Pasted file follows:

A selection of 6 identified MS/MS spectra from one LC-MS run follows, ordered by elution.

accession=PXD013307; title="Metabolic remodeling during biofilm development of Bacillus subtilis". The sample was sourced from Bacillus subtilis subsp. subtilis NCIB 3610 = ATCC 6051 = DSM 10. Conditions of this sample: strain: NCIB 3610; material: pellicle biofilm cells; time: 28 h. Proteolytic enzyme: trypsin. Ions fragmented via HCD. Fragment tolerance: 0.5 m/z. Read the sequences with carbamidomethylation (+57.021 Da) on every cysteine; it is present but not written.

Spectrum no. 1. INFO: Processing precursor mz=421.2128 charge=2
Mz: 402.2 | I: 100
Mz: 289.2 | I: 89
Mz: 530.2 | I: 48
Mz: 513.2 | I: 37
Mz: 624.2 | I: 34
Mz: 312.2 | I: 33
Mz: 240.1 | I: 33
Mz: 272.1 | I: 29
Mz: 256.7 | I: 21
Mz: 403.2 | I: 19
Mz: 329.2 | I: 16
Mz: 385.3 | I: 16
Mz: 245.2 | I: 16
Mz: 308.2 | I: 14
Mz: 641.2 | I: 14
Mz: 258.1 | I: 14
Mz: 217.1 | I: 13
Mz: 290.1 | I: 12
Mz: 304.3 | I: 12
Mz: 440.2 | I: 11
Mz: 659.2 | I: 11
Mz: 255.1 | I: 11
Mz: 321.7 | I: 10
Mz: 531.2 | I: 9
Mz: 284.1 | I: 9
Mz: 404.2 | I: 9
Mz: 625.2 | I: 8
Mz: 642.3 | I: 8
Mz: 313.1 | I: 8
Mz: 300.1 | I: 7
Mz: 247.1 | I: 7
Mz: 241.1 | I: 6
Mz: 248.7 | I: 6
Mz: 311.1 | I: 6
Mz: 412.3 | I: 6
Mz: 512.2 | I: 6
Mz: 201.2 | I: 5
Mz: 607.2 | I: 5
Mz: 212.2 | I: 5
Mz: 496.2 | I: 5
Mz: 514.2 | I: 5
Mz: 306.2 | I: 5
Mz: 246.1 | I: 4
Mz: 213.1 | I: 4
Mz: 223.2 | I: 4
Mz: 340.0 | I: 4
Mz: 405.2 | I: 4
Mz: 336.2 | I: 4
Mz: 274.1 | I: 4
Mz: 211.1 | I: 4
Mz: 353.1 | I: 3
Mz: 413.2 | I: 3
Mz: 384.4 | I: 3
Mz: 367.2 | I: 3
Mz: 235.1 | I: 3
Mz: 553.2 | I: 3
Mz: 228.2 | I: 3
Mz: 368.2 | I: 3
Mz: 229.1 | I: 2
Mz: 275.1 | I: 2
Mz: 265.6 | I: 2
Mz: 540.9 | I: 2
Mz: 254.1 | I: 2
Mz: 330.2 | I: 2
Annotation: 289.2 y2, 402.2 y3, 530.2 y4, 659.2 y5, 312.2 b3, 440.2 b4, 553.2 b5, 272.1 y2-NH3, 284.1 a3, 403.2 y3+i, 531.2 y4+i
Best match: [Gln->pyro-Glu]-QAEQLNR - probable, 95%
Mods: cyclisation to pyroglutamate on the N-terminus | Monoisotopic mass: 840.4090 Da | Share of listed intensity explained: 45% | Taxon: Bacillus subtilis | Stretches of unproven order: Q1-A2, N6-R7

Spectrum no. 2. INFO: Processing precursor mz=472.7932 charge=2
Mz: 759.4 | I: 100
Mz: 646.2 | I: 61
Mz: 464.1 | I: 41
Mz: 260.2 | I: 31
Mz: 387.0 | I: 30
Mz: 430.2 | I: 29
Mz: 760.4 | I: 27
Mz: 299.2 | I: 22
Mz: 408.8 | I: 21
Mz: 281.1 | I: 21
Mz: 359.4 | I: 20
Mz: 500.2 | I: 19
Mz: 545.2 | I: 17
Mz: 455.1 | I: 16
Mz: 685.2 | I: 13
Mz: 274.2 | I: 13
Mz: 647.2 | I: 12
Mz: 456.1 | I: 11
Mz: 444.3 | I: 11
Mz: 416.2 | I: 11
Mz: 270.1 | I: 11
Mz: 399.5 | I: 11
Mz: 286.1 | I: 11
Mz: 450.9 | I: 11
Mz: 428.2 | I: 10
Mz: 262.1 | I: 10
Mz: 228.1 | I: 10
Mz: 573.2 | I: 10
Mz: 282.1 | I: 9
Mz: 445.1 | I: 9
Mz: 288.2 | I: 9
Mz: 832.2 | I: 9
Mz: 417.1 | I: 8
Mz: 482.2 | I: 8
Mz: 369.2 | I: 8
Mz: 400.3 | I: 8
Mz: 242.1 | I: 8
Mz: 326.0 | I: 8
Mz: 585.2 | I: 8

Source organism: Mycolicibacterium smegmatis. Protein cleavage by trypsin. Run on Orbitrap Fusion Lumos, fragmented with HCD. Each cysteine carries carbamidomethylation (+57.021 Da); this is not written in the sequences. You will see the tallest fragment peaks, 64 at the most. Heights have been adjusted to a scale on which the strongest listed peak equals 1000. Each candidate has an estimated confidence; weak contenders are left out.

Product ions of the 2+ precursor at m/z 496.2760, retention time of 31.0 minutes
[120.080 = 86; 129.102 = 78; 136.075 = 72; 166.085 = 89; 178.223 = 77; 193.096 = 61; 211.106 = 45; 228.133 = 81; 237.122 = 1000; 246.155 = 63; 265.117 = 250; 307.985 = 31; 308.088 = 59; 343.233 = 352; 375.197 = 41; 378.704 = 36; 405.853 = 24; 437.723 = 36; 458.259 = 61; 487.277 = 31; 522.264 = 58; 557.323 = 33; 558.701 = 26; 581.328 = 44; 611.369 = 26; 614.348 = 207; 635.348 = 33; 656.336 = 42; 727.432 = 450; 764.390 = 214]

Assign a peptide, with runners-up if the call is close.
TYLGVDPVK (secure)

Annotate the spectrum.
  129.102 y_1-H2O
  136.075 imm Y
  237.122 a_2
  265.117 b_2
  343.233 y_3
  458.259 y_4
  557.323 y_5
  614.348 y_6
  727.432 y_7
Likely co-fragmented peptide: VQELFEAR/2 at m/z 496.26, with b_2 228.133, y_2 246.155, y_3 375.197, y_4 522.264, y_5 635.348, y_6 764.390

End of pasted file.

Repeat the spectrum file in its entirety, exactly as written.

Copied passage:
A selection of 6 identified MS/MS spectra from one LC-MS run follows, ordered by elution.

accession=PXD013307; title="Metabolic remodeling during biofilm development of Bacillus subtilis". The sample was sourced from Bacillus subtilis subsp. subtilis NCIB 3610 = ATCC 6051 = DSM 10. Conditions of this sample: strain: NCIB 3610; material: pellicle biofilm cells; time: 28 h. Proteolytic enzyme: trypsin. Ions fragmented via HCD. Fragment tolerance: 0.5 m/z. Read the sequences with carbamidomethylation (+57.021 Da) on every cysteine; it is present but not written.

Spectrum no. 1. INFO: Processing precursor mz=421.2128 charge=2
Mz: 402.2 | I: 100
Mz: 289.2 | I: 89
Mz: 530.2 | I: 48
Mz: 513.2 | I: 37
Mz: 624.2 | I: 34
Mz: 312.2 | I: 33
Mz: 240.1 | I: 33
Mz: 272.1 | I: 29
Mz: 256.7 | I: 21
Mz: 403.2 | I: 19
Mz: 329.2 | I: 16
Mz: 385.3 | I: 16
Mz: 245.2 | I: 16
Mz: 308.2 | I: 14
Mz: 641.2 | I: 14
Mz: 258.1 | I: 14
Mz: 217.1 | I: 13
Mz: 290.1 | I: 12
Mz: 304.3 | I: 12
Mz: 440.2 | I: 11
Mz: 659.2 | I: 11
Mz: 255.1 | I: 11
Mz: 321.7 | I: 10
Mz: 531.2 | I: 9
Mz: 284.1 | I: 9
Mz: 404.2 | I: 9
Mz: 625.2 | I: 8
Mz: 642.3 | I: 8
Mz: 313.1 | I: 8
Mz: 300.1 | I: 7
Mz: 247.1 | I: 7
Mz: 241.1 | I: 6
Mz: 248.7 | I: 6
Mz: 311.1 | I: 6
Mz: 412.3 | I: 6
Mz: 512.2 | I: 6
Mz: 201.2 | I: 5
Mz: 607.2 | I: 5
Mz: 212.2 | I: 5
Mz: 496.2 | I: 5
Mz: 514.2 | I: 5
Mz: 306.2 | I: 5
Mz: 246.1 | I: 4
Mz: 213.1 | I: 4
Mz: 223.2 | I: 4
Mz: 340.0 | I: 4
Mz: 405.2 | I: 4
Mz: 336.2 | I: 4
Mz: 274.1 | I: 4
Mz: 211.1 | I: 4
Mz: 353.1 | I: 3
Mz: 413.2 | I: 3
Mz: 384.4 | I: 3
Mz: 367.2 | I: 3
Mz: 235.1 | I: 3
Mz: 553.2 | I: 3
Mz: 228.2 | I: 3
Mz: 368.2 | I: 3
Mz: 229.1 | I: 2
Mz: 275.1 | I: 2
Mz: 265.6 | I: 2
Mz: 540.9 | I: 2
Mz: 254.1 | I: 2
Mz: 330.2 | I: 2
Annotation: 289.2 y2, 402.2 y3, 530.2 y4, 659.2 y5, 312.2 b3, 440.2 b4, 553.2 b5, 272.1 y2-NH3, 284.1 a3, 403.2 y3+i, 531.2 y4+i
Best match: [Gln->pyro-Glu]-QAEQLNR - probable, 95%
Mods: cyclisation to pyroglutamate on the N-terminus | Monoisotopic mass: 840.4090 Da | Share of listed intensity explained: 45% | Taxon: Bacillus subtilis | Stretches of unproven order: Q1-A2, N6-R7

Spectrum no. 2. INFO: Processing precursor mz=472.7932 charge=2
Mz: 759.4 | I: 100
Mz: 646.2 | I: 61
Mz: 464.1 | I: 41
Mz: 260.2 | I: 31
Mz: 387.0 | I: 30
Mz: 430.2 | I: 29
Mz: 760.4 | I: 27
Mz: 299.2 | I: 22
Mz: 408.8 | I: 21
Mz: 281.1 | I: 21
Mz: 359.4 | I: 20
Mz: 500.2 | I: 19
Mz: 545.2 | I: 17
Mz: 455.1 | I: 16
Mz: 685.2 | I: 13
Mz: 274.2 | I: 13
Mz: 647.2 | I: 12
Mz: 456.1 | I: 11
Mz: 444.3 | I: 11
Mz: 416.2 | I: 11
Mz: 270.1 | I: 11
Mz: 399.5 | I: 11
Mz: 286.1 | I: 11
Mz: 450.9 | I: 11
Mz: 428.2 | I: 10
Mz: 262.1 | I: 10
Mz: 228.1 | I: 10
Mz: 573.2 | I: 10
Mz: 282.1 | I: 9
Mz: 445.1 | I: 9
Mz: 288.2 | I: 9
Mz: 832.2 | I: 9
Mz: 417.1 | I: 8
Mz: 482.2 | I: 8
Mz: 369.2 | I: 8
Mz: 400.3 | I: 8
Mz: 242.1 | I: 8
Mz: 326.0 | I: 8
Mz: 585.2 | I: 8

Source organism: Mycolicibacterium smegmatis. Protein cleavage by trypsin. Run on Orbitrap Fusion Lumos, fragmented with HCD. Each cysteine carries carbamidomethylation (+57.021 Da); this is not written in the sequences. You will see the tallest fragment peaks, 64 at the most. Heights have been adjusted to a scale on which the strongest listed peak equals 1000. Each candidate has an estimated confidence; weak contenders are left out.

Product ions of the 2+ precursor at m/z 496.2760, retention time of 31.0 minutes
[120.080 = 86; 129.102 = 78; 136.075 = 72; 166.085 = 89; 178.223 = 77; 193.096 = 61; 211.106 = 45; 228.133 = 81; 237.122 = 1000; 246.155 = 63; 265.117 = 250; 307.985 = 31; 308.088 = 59; 343.233 = 352; 375.197 = 41; 378.704 = 36; 405.853 = 24; 437.723 = 36; 458.259 = 61; 487.277 = 31; 522.264 = 58; 557.323 = 33; 558.701 = 26; 581.328 = 44; 611.369 = 26; 614.348 = 207; 635.348 = 33; 656.336 = 42; 727.432 = 450; 764.390 = 214]

Assign a peptide, with runners-up if the call is close.
TYLGVDPVK (secure)

Annotate the spectrum.
  129.102 y_1-H2O
  136.075 imm Y
  237.122 a_2
  265.117 b_2
  343.233 y_3
  458.259 y_4
  557.323 y_5
  614.348 y_6
  727.432 y_7
Likely co-fragmented peptide: VQELFEAR/2 at m/z 496.26, with b_2 228.133, y_2 246.155, y_3 375.197, y_4 522.264, y_5 635.348, y_6 764.390